One of the great joys of living in California four years ago was discovering the burrowing owls at the Sonny Bono National Wildlife Refuge on the Salton Sea in Southern California’s Imperial Valley.

On my trip to view the wildflower bloom in the desert, I stopped by specifically to look for them. I was not disappointed.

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Carrizo Plain Winter Birds

March 3, 2019 at 6:00 am (Bird photography, Birds - California, California, California Central Coast, Nature, Nature photography, Photography, San Luis Obispo County, Wildlife) (, , , )

Prairie Falcon

Last week’s visit to Carrizo Plain National Monument yielded some nice birds as well as a herd of at least 100 Tule elk about a half mile in the distance.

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Morro Coast Bird Festival – part 5

February 23, 2019 at 5:00 am (Bird photography, Birds - California, California, California Central Coast, Nature, Nature photography, Photography, Wildlife) (, , )

Western bluebird male

The Morro Coast Bird Festival in January 2019 featured a variety of trips, many of them centered around the water. However, some of the best birds were songbirds.

Western Bluebird Male

I carry around a very heavy Nikon D750 with a Nikon 200-500mm lens. This is the sharpest lens I’ve ever owned, and combined with a good camera sensor allows me to crop a small portion of the image and still come up with a relatively sharp and minimally pixelated image.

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Morro Coast Bird Festival – Part 4

February 22, 2019 at 5:00 am (Bird photography, Birds - California, California, California Central Coast, Nature, Nature photography, Photography, Wildlife) (, , , , )

Heermann’s Gull

My favorite gull is the Heermann’s, which I had never seen until I moved to California. In its breeding colors as shown above, it is a handsome bird, but only spends the winter with us.

Heermann’s gull

I saw quite a few of them at San Simeon during the Morro Coast Bird Festival in January 2019.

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Morro Coast Bird Festival – part 3

February 21, 2019 at 5:00 am (Bird photography, Birds - California, California, California Central Coast, Nature, Nature photography, Wildlife) (, , , )

Male bufflehead in flight

The Morro Coast Bird Festival was four days of amazing birding in my own “backyard.” Of course, most of the birds we saw were water birds.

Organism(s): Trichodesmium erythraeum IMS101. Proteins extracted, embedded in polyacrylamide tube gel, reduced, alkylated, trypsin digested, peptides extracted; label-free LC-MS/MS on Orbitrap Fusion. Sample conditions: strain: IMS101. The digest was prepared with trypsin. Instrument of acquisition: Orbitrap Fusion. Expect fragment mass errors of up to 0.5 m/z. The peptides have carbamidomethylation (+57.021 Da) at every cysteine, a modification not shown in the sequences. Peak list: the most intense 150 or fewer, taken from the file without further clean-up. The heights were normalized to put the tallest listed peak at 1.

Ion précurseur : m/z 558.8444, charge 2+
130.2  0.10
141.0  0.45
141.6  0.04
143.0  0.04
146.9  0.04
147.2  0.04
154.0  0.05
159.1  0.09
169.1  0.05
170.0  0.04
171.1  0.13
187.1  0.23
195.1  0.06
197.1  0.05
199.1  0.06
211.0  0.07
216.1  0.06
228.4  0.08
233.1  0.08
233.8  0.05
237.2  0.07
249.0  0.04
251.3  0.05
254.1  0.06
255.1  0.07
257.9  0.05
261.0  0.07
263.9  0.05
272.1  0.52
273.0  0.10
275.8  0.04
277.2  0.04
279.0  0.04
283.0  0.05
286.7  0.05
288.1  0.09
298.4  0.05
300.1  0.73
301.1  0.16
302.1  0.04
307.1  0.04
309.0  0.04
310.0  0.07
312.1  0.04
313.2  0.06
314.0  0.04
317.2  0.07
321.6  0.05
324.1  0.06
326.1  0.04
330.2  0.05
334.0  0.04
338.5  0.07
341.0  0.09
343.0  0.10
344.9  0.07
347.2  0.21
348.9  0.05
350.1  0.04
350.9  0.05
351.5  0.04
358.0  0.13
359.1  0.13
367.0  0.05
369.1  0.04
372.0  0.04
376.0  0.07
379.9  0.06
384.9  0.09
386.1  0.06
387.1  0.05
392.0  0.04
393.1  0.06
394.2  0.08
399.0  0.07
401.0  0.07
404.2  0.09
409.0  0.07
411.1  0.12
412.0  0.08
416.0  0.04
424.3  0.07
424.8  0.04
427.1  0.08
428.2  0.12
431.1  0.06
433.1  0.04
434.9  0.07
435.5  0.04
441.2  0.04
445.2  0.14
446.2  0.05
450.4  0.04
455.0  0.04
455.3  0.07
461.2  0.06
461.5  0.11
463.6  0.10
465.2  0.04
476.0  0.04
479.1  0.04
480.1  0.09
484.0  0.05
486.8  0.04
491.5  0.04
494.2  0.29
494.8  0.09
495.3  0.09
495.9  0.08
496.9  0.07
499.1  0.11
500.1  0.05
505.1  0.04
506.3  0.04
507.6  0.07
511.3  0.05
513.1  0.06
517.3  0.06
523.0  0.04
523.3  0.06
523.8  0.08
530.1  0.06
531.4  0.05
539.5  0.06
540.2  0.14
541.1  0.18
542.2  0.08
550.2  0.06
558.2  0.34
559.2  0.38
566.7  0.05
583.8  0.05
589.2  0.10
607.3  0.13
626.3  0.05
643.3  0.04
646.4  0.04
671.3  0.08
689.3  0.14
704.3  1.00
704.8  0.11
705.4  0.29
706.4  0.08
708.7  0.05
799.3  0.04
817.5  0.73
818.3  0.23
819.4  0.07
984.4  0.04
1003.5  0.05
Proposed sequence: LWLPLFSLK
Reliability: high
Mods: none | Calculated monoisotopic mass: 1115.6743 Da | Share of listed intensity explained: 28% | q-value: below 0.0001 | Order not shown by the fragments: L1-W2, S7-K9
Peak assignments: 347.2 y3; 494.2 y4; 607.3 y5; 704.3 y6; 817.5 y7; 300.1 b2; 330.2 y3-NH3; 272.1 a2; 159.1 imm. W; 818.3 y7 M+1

Horned grebe

The horned grebe’s eyes are so red they show up in the water’s reflections!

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Morro Coast Bird Festival – part 2

February 20, 2019 at 5:00 am (Bird photography, Birds - California, California, California Central Coast, Nature, Nature photography, Photography, Wildlife) (, , )

Brown pelican resting on a light

The Morro Coast Bird Festival held in January 2019 at Morro Bay, California had a huge selection of field trips, workshops, and classes to choose from. I chose two trips in a boat, a walking trip along Morro Bay, and some car caravan trips.

Brown pelican looking for fish

The brown pelicans are coming into their breeding colors, but I had never seen one fly with his huge head dangling down like this one.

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Morro Coast Bird Festival – part 1

February 19, 2019 at 5:00 am (Bird photography, Birds - California, California, California Central Coast, Nature, Nature photography, Wildlife) (, , , )

Peregrine Falcon on boat yardarm

I treated myself to four days of birding at the Morro Coast Bird Festival in January 2019. Although I chose some trips to areas I was already familiar with, I found it extremely beneficial to go with someone who pointed out birds I had never seen before.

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A Yellow House Finch

February 18, 2019 at 5:00 am (Bird photography, Birds - California, California, California Central Coast, Nature, Nature photography, Photography, Wildlife) (, )

Yellow house finch
A yellow male house finch

House finch males are normally raspberry or orange-red in color, but occasionally a male turns up with yellow plumage. I was lucky enough to have one show up at my feeder in Paso Robles, California on Feb. 17, 2019.